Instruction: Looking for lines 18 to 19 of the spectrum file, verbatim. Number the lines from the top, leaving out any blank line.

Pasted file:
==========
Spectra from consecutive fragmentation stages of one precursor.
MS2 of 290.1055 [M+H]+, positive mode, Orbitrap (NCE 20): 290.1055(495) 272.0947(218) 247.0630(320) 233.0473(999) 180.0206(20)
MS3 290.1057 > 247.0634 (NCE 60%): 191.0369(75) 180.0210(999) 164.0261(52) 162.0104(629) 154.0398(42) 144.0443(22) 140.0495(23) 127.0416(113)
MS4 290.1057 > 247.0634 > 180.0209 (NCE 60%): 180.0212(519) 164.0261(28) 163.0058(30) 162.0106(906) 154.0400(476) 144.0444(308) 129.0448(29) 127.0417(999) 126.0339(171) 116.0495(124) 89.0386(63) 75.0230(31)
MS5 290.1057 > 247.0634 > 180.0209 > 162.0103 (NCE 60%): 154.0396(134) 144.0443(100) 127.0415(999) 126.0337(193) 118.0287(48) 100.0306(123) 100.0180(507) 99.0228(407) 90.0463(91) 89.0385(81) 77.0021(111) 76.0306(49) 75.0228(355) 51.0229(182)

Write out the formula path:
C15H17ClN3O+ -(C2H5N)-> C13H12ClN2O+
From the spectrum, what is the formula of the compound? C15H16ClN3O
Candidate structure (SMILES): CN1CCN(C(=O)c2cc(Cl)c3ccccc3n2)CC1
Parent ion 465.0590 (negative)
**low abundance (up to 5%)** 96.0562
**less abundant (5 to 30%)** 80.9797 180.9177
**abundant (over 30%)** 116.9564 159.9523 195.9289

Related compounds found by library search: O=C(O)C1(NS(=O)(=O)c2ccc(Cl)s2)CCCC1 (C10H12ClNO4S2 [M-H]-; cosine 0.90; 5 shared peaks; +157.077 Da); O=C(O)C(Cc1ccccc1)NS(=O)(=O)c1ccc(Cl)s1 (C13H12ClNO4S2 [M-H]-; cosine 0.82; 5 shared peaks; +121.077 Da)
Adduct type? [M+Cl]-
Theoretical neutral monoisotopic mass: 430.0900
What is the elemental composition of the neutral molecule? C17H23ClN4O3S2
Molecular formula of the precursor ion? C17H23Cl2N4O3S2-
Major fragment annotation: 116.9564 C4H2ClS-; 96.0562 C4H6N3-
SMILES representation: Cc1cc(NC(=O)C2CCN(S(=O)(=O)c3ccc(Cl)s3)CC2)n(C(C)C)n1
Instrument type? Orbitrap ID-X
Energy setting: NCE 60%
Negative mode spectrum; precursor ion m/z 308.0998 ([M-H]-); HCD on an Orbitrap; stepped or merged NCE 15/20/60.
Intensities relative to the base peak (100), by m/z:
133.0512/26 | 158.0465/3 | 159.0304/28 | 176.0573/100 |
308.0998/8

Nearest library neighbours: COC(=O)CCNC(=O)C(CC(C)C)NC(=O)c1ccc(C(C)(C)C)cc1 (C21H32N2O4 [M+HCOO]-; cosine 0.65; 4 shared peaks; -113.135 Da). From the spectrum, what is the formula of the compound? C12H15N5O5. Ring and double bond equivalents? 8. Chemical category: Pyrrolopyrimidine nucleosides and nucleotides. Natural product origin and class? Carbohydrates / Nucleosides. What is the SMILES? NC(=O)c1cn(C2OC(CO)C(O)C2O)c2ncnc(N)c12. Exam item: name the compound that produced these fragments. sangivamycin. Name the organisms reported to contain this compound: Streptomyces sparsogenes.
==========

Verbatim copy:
Molecular formula of the precursor ion? C17H23Cl2N4O3S2-
Major fragment annotation: 116.9564 C4H2ClS-; 96.0562 C4H6N3-